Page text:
image

How Police Violence Could Impact the Health of Black Infants 

How Police Violence Could Impact the Health of Black Infants

NPR - George Floyd's killing in Minneapolis placed police violence again in the national limelight with protests erupting. But Black and brown communities say the effect of police violence is felt long after demonstrations die down. In fact, research shows trauma from racism and violence can leave ... (11/17/2020)
image

The U.S. medical system is still haunted by slavery (video) 

The U.S. medical system is still haunted by slavery (video)

VOX - Black women's history matters in medicine. The U.S. is the most dangerous industrialized country in which to give birth, and racial disparities in maternal mortality make it even worse for women of color. And they're seeking your help in understanding the problem.   (11/17/2020)
image

Why are so many Black women still dying in childbirth?  

Why are so many Black women still dying in childbirth?

INDEPENDENT - In the U.K., Black women are five times more likey to die in pregnancy, childbirth, or in the postpartum period, compared to their white counterparts. In the U.S. there are similar racial disparities in its maternal deaths with black and indigenous Americans being two to three times a... (11/12/2020)
image

How the CDC and others are failing Black women during childbirth 

How the CDC and others are failing Black women during childbirth

STAT - The alarming number of deaths of Black women during childbirth and soon afterward once gained little national attention. That changed, partly because of the high-profile deaths of Dr. Sharon Irving and Kira Johnson, and the delayed response to Serena Williams' request for treatment of a post... (11/12/2020)
image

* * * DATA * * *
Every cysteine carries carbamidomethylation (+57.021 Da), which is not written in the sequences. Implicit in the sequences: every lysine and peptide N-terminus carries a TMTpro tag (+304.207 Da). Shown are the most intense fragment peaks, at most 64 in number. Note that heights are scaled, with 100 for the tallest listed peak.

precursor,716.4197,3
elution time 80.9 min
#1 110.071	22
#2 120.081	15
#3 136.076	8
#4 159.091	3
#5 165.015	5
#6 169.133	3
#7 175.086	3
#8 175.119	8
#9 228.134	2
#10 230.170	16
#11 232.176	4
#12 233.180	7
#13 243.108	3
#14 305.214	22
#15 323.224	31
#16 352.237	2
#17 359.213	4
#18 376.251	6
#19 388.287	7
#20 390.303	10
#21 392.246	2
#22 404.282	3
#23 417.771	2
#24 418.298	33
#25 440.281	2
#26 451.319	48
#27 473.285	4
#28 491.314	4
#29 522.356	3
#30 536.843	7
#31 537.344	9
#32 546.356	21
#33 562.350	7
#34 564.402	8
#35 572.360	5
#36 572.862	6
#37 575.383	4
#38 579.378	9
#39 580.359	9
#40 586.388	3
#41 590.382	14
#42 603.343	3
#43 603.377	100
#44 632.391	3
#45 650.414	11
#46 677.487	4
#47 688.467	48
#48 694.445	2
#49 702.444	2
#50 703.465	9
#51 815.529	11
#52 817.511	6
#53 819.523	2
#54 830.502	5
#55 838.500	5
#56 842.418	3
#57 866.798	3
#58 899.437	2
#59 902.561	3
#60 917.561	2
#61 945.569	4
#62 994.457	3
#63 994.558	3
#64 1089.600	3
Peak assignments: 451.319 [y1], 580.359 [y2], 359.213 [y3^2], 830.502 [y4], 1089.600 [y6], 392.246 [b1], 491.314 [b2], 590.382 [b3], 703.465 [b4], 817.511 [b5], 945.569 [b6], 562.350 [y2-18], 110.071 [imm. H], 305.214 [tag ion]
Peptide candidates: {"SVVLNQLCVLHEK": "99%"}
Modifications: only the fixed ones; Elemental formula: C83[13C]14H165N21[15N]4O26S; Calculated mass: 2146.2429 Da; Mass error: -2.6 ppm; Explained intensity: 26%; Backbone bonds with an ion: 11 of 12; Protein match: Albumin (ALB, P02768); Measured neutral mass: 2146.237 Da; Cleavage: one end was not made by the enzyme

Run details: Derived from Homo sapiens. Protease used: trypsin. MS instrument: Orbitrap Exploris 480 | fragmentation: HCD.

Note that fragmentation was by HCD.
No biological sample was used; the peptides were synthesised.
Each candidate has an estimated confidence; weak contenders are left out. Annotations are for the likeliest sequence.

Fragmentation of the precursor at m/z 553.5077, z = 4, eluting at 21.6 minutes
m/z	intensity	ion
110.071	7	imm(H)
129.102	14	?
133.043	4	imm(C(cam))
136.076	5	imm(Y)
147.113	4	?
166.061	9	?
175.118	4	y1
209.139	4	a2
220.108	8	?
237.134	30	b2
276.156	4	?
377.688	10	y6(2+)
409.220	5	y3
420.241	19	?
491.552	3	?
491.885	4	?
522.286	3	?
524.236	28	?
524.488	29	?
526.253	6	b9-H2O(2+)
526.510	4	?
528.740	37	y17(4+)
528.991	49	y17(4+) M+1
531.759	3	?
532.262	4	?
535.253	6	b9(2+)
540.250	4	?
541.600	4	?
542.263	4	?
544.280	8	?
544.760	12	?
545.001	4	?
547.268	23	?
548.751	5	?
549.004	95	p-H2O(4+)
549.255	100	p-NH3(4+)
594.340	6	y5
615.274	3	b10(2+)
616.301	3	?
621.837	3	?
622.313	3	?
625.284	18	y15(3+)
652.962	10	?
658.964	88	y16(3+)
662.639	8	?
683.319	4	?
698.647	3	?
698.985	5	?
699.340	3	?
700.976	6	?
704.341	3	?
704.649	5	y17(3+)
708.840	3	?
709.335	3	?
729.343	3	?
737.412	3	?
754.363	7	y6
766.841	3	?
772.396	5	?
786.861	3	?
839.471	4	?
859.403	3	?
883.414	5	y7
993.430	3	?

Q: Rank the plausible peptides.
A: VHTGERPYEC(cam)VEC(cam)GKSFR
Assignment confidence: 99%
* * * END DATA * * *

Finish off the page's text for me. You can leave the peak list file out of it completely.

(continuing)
Why are Black women at such high risk of dying from pregnancy complications? 

Why are Black women at such high risk of dying from pregnancy complications?

AMERICAN HEART ASSOCIATION NEWS - Black women are three to four times more likely to die from pregnancy-related causes than white women, according to the Centers for Disease Control and Prevention. It's partly why the overall rate of pregnancy-related deaths has climbed over the past two decades, m... (11/12/2020)
image

America is Failing its Black Mothers 

America is Failing its Black Mothers

HARVARD MAGAZINE - Following decades of decline, maternal deaths began to rise in the United States around 1990—a significant departure from the world’s other affluent countries. By 2013, rates had more than doubled. The CDC now estimates that 700 to 900 new and expectant mothers die in the U.S. ea... (11/12/2020)
image

Pitt researchers find Affordable Care Act’s Medicaid expansions led to earlier detection of cancer 

Pitt researchers find Affordable Care Act’s Medicaid expansions led to earlier detection of cancer

TRIB LIVE - Findings from a research team led by HPM's Coleman Drake provide evidence that expanding insurance coverage is a potential avenue to improve cancer outcomes. “It’s really about getting people into the normal health care system rather than presenting at the ED (emergency department) or s... (11/12/2020)